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June marks the 200th anniversary of the start of the War of 1812. A special state commission in Virginia has been set up to help explore what some have called "the forgotten war."
As it did in the American Revolution, Virginia had a leading role in the War of 1812. James Monroe was the Secretary of War, while James Madison was President.
War of 1812 Commission Chair, Delegate Chris Peace, said the conflict resulted in the rise of diplomacy and homeland security and settled the issue of American sovereignty. "It's the second war of independence, and it was the first opportunity to stand up to the test," he said. "And, ironically, it was the same opponent as we had just fought in the American Revolution."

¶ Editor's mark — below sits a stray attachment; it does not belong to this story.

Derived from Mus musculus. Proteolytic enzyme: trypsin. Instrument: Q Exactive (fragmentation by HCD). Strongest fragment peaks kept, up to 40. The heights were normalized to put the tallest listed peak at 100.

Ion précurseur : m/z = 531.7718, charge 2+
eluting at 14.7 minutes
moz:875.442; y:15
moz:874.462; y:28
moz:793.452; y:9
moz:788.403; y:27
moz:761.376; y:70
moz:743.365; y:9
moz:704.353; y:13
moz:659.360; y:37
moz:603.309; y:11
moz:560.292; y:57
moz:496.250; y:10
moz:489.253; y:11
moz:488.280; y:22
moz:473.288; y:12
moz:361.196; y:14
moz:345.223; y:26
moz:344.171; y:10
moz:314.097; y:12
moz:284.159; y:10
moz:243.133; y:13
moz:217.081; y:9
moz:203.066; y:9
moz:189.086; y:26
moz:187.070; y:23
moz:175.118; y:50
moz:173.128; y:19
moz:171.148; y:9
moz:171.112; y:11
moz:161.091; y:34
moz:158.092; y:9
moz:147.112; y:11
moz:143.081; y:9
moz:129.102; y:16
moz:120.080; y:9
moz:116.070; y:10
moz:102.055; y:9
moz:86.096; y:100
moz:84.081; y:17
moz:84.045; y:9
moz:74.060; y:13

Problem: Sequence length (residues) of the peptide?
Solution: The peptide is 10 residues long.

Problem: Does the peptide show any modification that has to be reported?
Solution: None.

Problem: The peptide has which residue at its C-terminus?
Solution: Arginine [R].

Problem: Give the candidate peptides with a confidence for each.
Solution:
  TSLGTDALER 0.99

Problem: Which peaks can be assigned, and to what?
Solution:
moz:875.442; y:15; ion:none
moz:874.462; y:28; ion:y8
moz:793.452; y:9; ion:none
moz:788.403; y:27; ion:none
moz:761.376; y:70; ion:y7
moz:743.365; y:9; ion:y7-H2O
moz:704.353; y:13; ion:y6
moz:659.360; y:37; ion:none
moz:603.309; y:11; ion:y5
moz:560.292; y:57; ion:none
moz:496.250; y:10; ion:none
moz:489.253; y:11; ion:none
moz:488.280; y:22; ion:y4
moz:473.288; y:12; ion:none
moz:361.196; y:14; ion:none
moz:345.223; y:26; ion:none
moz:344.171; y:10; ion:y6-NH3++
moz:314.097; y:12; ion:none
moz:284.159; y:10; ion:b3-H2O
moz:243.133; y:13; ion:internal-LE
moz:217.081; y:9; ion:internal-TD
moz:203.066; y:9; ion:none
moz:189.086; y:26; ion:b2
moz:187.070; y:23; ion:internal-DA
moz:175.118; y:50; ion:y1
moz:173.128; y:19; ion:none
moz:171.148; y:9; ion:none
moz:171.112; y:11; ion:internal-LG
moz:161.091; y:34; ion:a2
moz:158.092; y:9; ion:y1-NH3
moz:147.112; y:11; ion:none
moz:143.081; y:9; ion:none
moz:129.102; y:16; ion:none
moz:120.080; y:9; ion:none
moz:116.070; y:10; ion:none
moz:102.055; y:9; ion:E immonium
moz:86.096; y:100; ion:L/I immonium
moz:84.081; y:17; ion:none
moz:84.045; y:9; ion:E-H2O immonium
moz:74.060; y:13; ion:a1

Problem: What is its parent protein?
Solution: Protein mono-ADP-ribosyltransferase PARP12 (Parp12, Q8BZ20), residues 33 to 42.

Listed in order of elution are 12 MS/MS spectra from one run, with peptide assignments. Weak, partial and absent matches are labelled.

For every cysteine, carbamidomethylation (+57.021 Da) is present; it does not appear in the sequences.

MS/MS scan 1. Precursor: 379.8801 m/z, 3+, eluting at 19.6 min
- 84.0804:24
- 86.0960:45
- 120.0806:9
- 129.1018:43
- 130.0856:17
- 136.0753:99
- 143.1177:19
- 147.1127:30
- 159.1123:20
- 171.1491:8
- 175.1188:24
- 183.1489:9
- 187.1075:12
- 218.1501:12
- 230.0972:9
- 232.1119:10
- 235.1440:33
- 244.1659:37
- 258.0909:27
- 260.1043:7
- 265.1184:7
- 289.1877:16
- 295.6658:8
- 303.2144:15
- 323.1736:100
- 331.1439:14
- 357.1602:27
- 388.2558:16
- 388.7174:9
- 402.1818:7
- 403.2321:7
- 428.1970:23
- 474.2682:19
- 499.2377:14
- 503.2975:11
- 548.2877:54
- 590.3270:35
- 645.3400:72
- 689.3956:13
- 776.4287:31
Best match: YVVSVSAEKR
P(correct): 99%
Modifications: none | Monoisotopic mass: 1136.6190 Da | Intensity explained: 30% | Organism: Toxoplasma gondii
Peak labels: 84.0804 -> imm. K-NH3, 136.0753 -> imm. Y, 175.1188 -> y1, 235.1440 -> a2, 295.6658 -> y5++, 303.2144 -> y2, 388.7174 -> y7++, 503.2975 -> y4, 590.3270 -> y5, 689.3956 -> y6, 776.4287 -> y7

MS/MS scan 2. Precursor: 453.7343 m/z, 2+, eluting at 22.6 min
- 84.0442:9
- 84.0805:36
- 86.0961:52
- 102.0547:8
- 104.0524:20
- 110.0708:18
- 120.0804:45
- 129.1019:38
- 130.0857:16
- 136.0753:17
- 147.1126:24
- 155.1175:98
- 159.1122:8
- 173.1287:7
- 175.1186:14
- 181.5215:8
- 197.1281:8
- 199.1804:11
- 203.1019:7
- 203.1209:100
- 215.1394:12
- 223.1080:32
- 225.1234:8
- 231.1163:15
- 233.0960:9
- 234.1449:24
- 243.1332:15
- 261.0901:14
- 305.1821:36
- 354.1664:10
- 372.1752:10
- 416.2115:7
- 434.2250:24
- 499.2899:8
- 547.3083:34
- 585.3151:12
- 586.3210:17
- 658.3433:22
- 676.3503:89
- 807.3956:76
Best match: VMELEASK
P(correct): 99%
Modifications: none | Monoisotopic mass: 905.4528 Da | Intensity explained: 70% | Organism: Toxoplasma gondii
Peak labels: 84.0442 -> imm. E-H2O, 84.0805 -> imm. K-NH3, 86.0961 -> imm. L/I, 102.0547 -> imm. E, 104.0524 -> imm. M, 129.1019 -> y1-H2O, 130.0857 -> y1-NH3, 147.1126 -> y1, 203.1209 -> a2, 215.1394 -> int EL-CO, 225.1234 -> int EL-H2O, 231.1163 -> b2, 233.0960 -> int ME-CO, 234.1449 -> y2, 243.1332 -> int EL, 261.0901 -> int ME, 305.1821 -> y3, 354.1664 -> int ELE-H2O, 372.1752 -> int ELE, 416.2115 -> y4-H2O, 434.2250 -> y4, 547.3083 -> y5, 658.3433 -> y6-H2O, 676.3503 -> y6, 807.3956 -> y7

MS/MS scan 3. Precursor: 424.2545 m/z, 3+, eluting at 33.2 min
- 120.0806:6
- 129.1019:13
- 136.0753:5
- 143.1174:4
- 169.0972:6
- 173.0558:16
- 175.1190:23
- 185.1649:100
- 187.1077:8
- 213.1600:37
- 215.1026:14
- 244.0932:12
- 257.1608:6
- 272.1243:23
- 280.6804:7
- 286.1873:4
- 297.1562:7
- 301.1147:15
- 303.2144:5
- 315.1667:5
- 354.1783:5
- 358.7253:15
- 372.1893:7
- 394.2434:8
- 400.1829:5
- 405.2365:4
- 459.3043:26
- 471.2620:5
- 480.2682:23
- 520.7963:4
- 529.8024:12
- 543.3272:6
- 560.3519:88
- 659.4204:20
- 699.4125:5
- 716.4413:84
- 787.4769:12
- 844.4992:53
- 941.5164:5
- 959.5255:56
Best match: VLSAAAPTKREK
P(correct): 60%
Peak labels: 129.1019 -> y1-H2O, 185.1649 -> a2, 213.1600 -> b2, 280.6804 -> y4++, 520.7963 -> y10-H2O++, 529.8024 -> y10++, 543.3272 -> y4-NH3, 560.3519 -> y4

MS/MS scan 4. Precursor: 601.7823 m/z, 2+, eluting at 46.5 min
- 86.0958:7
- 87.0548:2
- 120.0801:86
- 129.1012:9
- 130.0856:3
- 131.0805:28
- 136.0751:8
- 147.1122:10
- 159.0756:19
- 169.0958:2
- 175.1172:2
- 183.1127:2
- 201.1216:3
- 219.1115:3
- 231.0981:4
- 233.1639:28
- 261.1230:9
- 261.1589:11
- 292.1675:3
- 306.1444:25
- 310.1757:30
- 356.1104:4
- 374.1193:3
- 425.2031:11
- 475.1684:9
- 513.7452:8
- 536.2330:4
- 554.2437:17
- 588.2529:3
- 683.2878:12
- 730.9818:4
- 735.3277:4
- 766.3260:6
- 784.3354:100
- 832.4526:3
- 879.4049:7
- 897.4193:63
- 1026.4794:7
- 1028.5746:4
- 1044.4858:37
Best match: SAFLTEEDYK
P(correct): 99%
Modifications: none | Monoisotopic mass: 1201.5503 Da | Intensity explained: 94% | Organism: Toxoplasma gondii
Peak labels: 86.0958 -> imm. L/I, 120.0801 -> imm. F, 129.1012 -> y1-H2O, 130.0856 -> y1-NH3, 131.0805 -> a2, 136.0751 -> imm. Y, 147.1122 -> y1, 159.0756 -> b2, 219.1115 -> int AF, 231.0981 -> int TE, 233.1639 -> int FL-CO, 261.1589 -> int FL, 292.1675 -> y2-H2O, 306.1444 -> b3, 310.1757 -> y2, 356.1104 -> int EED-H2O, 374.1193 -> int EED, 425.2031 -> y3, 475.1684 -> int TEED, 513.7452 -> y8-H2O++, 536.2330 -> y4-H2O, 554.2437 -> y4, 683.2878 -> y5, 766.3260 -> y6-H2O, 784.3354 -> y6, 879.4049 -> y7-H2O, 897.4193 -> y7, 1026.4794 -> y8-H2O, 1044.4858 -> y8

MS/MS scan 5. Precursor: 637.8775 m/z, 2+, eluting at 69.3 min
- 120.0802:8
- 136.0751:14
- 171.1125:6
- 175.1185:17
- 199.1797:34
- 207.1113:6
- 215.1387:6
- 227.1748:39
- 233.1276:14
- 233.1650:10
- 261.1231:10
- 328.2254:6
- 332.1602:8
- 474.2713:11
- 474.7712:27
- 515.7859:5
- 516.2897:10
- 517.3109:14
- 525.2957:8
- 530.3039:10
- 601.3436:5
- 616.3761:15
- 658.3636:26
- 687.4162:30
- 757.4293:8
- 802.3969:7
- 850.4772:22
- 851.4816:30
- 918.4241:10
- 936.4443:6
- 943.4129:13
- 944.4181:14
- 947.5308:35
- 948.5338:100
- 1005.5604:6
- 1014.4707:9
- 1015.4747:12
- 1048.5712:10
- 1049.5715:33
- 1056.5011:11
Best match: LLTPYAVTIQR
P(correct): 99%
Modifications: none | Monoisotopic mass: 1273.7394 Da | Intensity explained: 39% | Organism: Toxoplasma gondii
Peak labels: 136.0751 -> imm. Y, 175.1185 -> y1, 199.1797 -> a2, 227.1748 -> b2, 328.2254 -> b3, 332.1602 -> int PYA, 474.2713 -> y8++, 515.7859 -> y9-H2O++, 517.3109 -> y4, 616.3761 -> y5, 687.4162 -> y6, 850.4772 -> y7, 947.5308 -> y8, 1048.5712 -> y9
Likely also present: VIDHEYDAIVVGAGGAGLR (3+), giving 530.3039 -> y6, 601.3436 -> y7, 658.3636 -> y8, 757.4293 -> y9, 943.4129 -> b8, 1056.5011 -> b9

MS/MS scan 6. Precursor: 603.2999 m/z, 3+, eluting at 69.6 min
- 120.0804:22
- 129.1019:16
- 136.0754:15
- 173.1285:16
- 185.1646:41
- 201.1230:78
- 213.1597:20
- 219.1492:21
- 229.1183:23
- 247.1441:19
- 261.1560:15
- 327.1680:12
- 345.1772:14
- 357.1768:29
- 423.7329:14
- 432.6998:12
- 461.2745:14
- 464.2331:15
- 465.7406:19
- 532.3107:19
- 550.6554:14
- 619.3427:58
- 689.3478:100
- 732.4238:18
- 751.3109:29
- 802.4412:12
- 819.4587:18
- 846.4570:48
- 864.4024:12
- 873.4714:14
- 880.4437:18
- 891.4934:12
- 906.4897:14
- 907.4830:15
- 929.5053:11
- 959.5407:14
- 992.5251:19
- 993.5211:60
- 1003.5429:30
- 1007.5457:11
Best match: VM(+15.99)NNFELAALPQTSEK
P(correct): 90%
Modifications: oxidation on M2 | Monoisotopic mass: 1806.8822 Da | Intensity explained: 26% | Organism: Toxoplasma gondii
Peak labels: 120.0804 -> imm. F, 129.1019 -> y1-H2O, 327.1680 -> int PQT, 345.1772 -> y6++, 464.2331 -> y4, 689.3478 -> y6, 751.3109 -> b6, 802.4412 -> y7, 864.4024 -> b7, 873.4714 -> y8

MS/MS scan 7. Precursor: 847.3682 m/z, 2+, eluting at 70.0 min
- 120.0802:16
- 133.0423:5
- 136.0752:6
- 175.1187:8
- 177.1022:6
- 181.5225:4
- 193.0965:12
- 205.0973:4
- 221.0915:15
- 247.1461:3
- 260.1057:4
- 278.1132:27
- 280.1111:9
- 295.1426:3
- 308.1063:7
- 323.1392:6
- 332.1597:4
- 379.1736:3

It also transformed America's military. Virginia sustained more damage than most other states, and the British remained in Virginia's waters and land more than any other.
Historian Stuart Butler said Virginia's Federalists and Democratic-Republicans did not initially agree on declaring war. "Some of the congressmen spoke very eloquently against the War. Some of the congressmen were actually militia generals in the War," said Butler. "Once the war was declared, they put aside those feelings and went very patriotically into the war."
For more information, visit the War of 1812 commission website, which has a timeline and many other features for history buffs.